Sunday, October 11, 2009

The Melting Point Of Metal pt. 1

I saw the video for Bon Jovi's new song "We Weren't Born To Follow" and I've got to say it's got me the most pumped up for a Bon Jovi album in a long time. I don't think since "It's My Life" that I've looked forward to a new Bon Jovi disc more. Because it's the best rock song I've heard from JBJ in a while, even if it does ape "Born To Be My Baby" just a little bit..but no more than "It's My Life" aped "Livin' On A Prayer".

Bon Jovi has definitely come up with some great CDs, so today I'm going to focus on when I was Jersey's second greatest band. It all starts in 1984 (no surprise there, huh?)...

Bon Jovi (1984)

When I first starting buying music I leaned heavily towards Arena Rock in my music listening. Throughout my life since being a teenager when people casually identify my music listening they usually say Styx even though I play other bands more often. Styx is great and I guess it just pegs what I listen to perfectly. But as they say that's neither here nor there.

There was this video that kept coming on tv that had everything I loved: catchy rock anthem chorus, blazing guitar, those keyboards that sound like a sci fi spaceship and a great video that featured post apocalyptic garb, Firestarter references and a dancing girl at the end. That was the band's first hit "Runaway" (though the band didn't play on this track instead it was a gaggle of musicians including Rainbow's Chuck Burgi and E Street's Ray Bittan). So I ran out and bought that tape, playing it to death during Summer vacation. Nice memories of going around Lake Tahoe making my family listen to the tough attitude of "Roulette" blare over the car speakers making my aunt complain "WHAT IS THIS?" . Blasting the hard rock chant "Breakout" while bouncing a tennis ball off the wall practicing my baseball catching skills. Relating to Jon Bon Jovi's balladic lament that "She Don't Know Me". And rockin out to what would become a recurring phrase in his songwriting, "Shot Through The Heart" (he was a little more philosophical at that point saying it's all part of this thing that we call love). They came across as a cool bunch of rockin' dudes with Tico "Hit Man" Torres on drums, Alec John Such on bass, David Rosenbaum (Bryan) on keyboards, Richie Sambora on guitar and of course, Jon Bon Jovi on the mic.

7800 Fahrenheit (1985)

The beginning of the famous Bon Jovi sound. Jon Bon Jovi is really good at a lot of things- he has a likeable and identifiable voice, he writes songs that people can relate to, the ladies like to look at him and his Superman tattoo - but there is one thing he is really really great at: marketing. Like many superstars of the 80's their success went hand in hand with their ability to read the marketplace and fit into it. In this case, Bon Jovi did some math - Arena Rock bands need pop hits to sell singles, Heavy Metal bands don't need hits and sell albums because they develop a following. He would get a bigger profit selling albums instead of singles plus no pressure for pop hits (though that would come anyway) so Bon Jovi went Metal. Or in this case Pop Metal. Gone were the regular guy jeans and vests, in were spandex and shredded clothes. Hence the title 7800 Fahrenheit which JBJ said was "The melting point of metal". I said to this to someone one time and was asked "Which metal?". I still have no clue.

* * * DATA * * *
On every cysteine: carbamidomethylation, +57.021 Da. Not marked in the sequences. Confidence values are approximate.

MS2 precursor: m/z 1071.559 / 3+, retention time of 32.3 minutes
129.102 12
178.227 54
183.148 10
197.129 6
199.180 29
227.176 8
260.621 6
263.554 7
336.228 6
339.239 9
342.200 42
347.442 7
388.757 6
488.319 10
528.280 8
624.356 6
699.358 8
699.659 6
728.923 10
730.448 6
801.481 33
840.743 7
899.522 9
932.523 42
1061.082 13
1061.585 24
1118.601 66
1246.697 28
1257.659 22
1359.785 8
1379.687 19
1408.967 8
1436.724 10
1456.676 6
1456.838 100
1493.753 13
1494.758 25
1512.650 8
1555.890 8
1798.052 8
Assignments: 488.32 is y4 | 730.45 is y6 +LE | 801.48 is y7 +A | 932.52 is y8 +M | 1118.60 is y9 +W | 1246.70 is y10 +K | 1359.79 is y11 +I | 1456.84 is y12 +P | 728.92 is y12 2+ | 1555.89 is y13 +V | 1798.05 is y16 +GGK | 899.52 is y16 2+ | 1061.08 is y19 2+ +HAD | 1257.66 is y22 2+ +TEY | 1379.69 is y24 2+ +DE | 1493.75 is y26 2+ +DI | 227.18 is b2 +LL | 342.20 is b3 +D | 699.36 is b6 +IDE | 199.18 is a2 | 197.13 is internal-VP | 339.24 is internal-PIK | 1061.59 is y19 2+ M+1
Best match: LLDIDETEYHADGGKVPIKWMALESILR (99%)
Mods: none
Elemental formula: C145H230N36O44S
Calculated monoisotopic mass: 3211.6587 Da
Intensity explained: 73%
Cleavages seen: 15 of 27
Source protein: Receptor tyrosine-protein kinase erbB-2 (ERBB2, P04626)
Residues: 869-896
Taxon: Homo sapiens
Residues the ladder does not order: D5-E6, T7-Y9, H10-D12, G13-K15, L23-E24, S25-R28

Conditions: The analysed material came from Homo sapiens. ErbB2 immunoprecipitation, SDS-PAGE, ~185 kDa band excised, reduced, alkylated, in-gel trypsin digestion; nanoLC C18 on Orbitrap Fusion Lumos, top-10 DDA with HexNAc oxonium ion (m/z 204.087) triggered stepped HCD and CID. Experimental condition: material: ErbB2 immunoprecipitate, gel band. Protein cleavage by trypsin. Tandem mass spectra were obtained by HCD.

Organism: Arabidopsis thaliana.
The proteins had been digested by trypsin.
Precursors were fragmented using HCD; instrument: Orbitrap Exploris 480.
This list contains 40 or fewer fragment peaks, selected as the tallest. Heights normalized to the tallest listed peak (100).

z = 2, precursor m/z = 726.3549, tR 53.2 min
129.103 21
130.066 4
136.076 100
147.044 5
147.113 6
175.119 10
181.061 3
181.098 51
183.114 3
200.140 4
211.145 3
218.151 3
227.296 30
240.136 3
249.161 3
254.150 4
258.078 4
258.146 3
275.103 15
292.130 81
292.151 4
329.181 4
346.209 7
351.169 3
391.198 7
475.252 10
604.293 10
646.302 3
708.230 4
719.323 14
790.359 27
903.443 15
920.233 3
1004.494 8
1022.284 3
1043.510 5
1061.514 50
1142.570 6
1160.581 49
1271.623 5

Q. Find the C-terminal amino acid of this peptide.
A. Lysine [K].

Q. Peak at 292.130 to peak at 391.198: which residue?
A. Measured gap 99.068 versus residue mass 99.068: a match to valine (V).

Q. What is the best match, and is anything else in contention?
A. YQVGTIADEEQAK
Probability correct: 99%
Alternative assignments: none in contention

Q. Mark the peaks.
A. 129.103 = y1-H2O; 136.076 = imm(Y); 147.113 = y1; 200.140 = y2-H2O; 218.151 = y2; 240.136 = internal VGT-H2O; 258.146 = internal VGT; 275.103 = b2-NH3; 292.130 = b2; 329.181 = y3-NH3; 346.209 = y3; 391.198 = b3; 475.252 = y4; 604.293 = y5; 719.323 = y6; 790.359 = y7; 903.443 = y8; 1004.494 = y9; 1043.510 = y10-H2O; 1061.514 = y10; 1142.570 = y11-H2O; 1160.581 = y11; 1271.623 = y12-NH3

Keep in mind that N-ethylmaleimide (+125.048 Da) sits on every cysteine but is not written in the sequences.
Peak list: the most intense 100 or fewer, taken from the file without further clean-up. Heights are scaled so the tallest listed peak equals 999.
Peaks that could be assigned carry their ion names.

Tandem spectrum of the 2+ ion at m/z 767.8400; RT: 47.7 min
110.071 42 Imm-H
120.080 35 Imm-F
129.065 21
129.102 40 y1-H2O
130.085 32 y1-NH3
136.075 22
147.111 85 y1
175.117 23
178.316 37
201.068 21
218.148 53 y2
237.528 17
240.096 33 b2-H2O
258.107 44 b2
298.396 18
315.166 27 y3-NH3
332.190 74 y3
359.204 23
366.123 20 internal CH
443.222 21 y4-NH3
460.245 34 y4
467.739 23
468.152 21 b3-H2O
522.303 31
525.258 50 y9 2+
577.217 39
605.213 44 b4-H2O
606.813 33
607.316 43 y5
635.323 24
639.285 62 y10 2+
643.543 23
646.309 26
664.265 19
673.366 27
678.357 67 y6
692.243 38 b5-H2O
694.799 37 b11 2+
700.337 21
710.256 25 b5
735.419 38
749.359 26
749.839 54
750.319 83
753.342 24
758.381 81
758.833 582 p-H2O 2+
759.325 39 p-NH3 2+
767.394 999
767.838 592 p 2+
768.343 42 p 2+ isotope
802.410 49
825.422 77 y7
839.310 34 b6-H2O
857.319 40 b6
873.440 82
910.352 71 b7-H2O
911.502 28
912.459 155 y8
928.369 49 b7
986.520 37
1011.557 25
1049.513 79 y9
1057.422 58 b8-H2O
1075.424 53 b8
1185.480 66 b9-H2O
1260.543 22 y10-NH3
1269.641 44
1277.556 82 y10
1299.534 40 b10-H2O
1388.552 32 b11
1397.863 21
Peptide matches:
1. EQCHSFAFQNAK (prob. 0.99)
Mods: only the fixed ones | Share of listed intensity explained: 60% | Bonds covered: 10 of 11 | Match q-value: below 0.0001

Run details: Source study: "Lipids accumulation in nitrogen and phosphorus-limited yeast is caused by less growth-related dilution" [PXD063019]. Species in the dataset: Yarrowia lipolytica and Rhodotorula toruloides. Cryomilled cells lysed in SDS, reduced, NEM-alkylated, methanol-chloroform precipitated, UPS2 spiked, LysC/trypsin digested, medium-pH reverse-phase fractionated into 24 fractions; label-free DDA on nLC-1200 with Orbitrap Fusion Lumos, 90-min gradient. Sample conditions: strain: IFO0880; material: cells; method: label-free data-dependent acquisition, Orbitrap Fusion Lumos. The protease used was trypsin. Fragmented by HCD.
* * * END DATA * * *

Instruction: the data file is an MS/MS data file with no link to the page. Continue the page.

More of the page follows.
At the same time JBJ had a high profile relationship with actress Diane Lane that made them the "it" couple for a time. When that relationship ended, it was rumored to inspire songs on this album plus "You Give Love A Bad Name". Damn dude, that's some hurt when it lasts more than one album.

This was one of those records that for the first six songs were flawless and then got boring really quick after. Those six songs were constantly on my turntable. The first single "Only Lonely" with its using the same word to begin and end a sentence gimmick was melodic rock awesomeness. Ditto the weepy synth ballad "Silent Night" with JBJ mourning the end of a relationship (seeing that "sad that it's over" pattern here). "The Price Of Love" was high charged pop rock while the ass kickin stopmper 'King Of The Mountain" was a favorite of mine. And who could forget the epic "Tokyo Road" with it's detailed lyrics that I think involved hookers or something. Belatedly I got into "Hardest Part Is The Night" after I lent the record to a friend who thought the song was awesome. Anyway, "In And Out Of Love" was the first song to really capture what Bon Jovi was going for -feel good arena sized anthems with a touch of Metal crunch smoothed out with synthesizers driven home with a big steady beat. The party hearty video positioned the group as happenin' guys and set up their approach for the next record.

Slippery When Wet (1986)

I've written this story a bunch of times on this blog, still it never gets old for me so here's the short version. 1986 + Me = big Bon Jovi fan. I bought this record as soon as I saw it and played 3 months nonstop 'cause it was the greatest thing I ever heard until I was sick of it. I got a lot of crap from my friends who thought they sucked. In December '86 "You Give Love A Bad Name" goes to #1 and the record I was sick of gets played everywhere all the time including by all those friends who a month before told me they sucked. I was never as big a fan after that as I got really burned out on hearing these songs. Demon dogs!

Now that my personal bitch fest is over, this is an undisputed masterpiece of Hair Metal. I knew of Producer Bruce Fairbairn through his splendid work with Loverboy and Honeymoon Suite, Fairbairn did not disappoint in here. His drive and focus results in tightly structured energetic tunes with bass lines that actually move instead of thudding along. Songwriter Desmond Child was also brought in and gave the band huge ass choruses that let them swing for the fences. Plus, in a making of the record documentary Child surprised me by saying he put a Latin feel in some of the songs including the beat to "Livin' On A Prayer". Armed with powerful songs and a Producer who could surpass their original vision, Bon Jovi could not fail.